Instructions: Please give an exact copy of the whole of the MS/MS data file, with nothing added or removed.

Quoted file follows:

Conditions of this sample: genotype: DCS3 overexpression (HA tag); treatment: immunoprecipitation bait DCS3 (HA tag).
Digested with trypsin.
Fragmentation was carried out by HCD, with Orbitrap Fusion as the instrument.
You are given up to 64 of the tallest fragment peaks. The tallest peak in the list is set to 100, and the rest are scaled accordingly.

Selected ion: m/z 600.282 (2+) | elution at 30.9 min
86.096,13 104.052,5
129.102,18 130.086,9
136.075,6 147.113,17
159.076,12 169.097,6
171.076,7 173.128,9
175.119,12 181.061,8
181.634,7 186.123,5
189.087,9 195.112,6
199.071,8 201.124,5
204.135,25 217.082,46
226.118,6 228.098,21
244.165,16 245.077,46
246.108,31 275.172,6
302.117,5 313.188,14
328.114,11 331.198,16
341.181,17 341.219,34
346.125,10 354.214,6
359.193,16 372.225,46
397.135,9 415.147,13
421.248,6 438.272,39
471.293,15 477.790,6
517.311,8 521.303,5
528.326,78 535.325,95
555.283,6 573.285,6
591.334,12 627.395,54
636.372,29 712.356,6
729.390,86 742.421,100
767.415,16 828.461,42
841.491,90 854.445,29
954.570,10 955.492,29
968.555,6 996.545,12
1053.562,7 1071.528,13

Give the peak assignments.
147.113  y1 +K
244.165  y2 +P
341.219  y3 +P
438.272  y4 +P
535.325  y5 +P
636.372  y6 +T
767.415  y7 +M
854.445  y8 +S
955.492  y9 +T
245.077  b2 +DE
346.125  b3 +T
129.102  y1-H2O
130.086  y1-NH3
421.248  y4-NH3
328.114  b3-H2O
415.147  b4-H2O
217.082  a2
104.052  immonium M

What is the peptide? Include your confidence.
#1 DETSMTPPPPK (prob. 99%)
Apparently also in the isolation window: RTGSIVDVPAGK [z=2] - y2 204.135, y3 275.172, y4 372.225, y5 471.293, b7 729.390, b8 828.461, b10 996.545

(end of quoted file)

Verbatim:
Conditions of this sample: genotype: DCS3 overexpression (HA tag); treatment: immunoprecipitation bait DCS3 (HA tag).
Digested with trypsin.
Fragmentation was carried out by HCD, with Orbitrap Fusion as the instrument.
You are given up to 64 of the tallest fragment peaks. The tallest peak in the list is set to 100, and the rest are scaled accordingly.

Selected ion: m/z 600.282 (2+) | elution at 30.9 min
86.096,13 104.052,5
129.102,18 130.086,9
136.075,6 147.113,17
159.076,12 169.097,6
171.076,7 173.128,9
175.119,12 181.061,8
181.634,7 186.123,5
189.087,9 195.112,6
199.071,8 201.124,5
204.135,25 217.082,46
226.118,6 228.098,21
244.165,16 245.077,46
246.108,31 275.172,6
302.117,5 313.188,14
328.114,11 331.198,16
341.181,17 341.219,34
346.125,10 354.214,6
359.193,16 372.225,46
397.135,9 415.147,13
421.248,6 438.272,39
471.293,15 477.790,6
517.311,8 521.303,5
528.326,78 535.325,95
555.283,6 573.285,6
591.334,12 627.395,54
636.372,29 712.356,6
729.390,86 742.421,100
767.415,16 828.461,42
841.491,90 854.445,29
954.570,10 955.492,29
968.555,6 996.545,12
1053.562,7 1071.528,13

Give the peak assignments.
147.113  y1 +K
244.165  y2 +P
341.219  y3 +P
438.272  y4 +P
535.325  y5 +P
636.372  y6 +T
767.415  y7 +M
854.445  y8 +S
955.492  y9 +T
245.077  b2 +DE
346.125  b3 +T
129.102  y1-H2O
130.086  y1-NH3
421.248  y4-NH3
328.114  b3-H2O
415.147  b4-H2O
217.082  a2
104.052  immonium M

What is the peptide? Include your confidence.
#1 DETSMTPPPPK (prob. 99%)
Apparently also in the isolation window: RTGSIVDVPAGK [z=2] - y2 204.135, y3 275.172, y4 372.225, y5 471.293, b7 729.390, b8 828.461, b10 996.545